- Posted Tuesday March 21, 2017
I don’t know about you, but I have seen a steady rise in the number and type of complaints coming into the surgery. I cannot help feeling that the nature of comments made by the Government about the NHS, which are then hyped up by the media, have left patients thinking that they should complain about everything they are not happy with.
Now don’t get me wrong - it is right that there is a complaints system in place, and that people should be able to complain. However, for argument’s sake, if a patient says they cannot get an appointment for a month, in our case that is just not true. We have so many types of appointments that usually a patient can be seen within 48 hours, if not on the same day.
Perhaps they are really saying, “We cannot get an appointment with the doctor we want, at the time we want for a month”. For that I make no apology, and I wonder who it is that is saying this should be possible!
If you are ill you will see any doctor, and if a doctor says come back and see me in a month surely you should make an appointment as you leave, rather than waiting three weeks to request an appointment!
We then get patients saying the doctor has got it wrong in their diagnosis or used the wrong medication. The internet in some way has a lot to answer for, as how many times do we go online to research our symptoms?
It is also very telling that when we make any changes recommended by the CCG at the Government’s request, the number of complaints go up. Where is the publicity supporting these initiatives? Sadly it is nowhere to be seen, and so we are viewed as the instigators, who will somehow make money out of the situation. Hence the flood of complaints being experienced at the moment.
Since moving to a much bigger practice I have altered the way I handle the complaints. In the smaller practice, I was often around and so invariably heard the complaint coming in. If I felt it was appropriate I would intervene, usually with a positive outcome.
This is not possible where I manage now. I do not have the same interaction as I had in the smaller practice, and so I have stopped being available upon demand to every patient wanting to see me. In most cases, I insist on the complaint being put in writing so I can investigate each point.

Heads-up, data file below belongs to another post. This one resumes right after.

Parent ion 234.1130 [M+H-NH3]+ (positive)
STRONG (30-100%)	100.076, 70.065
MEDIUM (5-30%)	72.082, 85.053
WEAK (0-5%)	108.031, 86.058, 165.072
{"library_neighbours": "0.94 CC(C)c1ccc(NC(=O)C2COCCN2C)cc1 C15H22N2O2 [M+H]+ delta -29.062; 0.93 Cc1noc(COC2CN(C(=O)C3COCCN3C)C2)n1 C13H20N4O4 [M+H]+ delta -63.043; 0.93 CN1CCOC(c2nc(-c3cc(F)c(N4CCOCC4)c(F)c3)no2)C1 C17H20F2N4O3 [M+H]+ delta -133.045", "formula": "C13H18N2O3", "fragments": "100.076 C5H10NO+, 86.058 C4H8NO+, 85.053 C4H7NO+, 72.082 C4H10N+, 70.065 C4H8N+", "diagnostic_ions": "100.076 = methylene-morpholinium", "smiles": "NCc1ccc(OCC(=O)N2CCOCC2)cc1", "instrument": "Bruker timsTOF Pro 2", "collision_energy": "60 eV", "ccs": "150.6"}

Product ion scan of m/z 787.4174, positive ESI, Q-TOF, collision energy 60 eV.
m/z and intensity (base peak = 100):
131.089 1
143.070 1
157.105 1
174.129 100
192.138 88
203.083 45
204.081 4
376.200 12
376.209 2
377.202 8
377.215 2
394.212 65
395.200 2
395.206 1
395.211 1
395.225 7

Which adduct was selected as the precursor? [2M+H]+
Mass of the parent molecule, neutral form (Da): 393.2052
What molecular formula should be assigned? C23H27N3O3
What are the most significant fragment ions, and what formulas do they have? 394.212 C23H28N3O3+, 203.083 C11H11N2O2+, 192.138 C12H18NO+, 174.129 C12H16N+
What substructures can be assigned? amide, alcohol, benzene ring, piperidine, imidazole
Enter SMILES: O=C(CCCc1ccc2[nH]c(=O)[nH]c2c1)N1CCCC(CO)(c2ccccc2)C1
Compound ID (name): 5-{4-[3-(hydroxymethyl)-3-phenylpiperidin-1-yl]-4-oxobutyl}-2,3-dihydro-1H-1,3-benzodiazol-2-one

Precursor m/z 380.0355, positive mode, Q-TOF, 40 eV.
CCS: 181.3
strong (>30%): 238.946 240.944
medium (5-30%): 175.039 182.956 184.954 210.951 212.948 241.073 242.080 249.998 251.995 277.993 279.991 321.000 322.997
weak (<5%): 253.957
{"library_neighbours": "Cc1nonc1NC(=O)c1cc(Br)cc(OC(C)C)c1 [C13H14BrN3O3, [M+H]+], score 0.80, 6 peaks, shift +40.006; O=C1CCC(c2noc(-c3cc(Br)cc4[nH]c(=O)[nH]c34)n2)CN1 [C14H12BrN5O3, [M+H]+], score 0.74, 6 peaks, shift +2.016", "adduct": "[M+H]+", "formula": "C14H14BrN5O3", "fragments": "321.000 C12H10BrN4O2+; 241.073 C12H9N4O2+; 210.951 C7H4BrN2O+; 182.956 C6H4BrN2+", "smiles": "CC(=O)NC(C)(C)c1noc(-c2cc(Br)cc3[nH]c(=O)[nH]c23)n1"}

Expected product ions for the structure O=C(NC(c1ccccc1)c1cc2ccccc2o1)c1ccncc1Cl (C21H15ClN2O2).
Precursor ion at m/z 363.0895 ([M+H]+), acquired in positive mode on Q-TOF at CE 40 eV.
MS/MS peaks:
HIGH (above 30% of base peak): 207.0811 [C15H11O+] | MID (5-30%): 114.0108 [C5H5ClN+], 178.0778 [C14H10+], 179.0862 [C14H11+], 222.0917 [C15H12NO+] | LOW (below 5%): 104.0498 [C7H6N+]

This often causes yet another complaint, but how often do we go into a situation not knowing all the facts, only to suddenly be faced with every problem the patient has ever had? Having it in writing makes the response easier, as we address the written issues and not what the patient thinks they said or meant. It also means we have an audit trail and of course this helps with CQC compliance.
My staff are excellent and either try to handle issues themselves, or will transfer to the reception manager who will once again try to find a resolution. In a few cases the staff may ask me to intervene as they think the issue is urgent - and they are normally correct.
Every complaint is investigated thoroughly and I insist that the truth is revealed both to me and in any response. It is always better to be upfront and explain what happened and why -and most importantly explain what changes we will be making as a result if they are found to be necessary.
We always discuss complaints at both the weekly partners meeting and the monthly practice meetings to try to learn from the issues raised. I do feel we worry too much about complaints and that in some instances they can be positive, helping us recognise a need to change processes and improve our service.
So, should we be worried about the rise in the number of complaints? I’ll leave that to you to decide!
Do you find patients can have unreasonable expectations about the services a practice can provide? Let us know your thoughts in the comments sections. Plus, FPM members can visit our Policies Library to access a wide range of documents on handling complaints.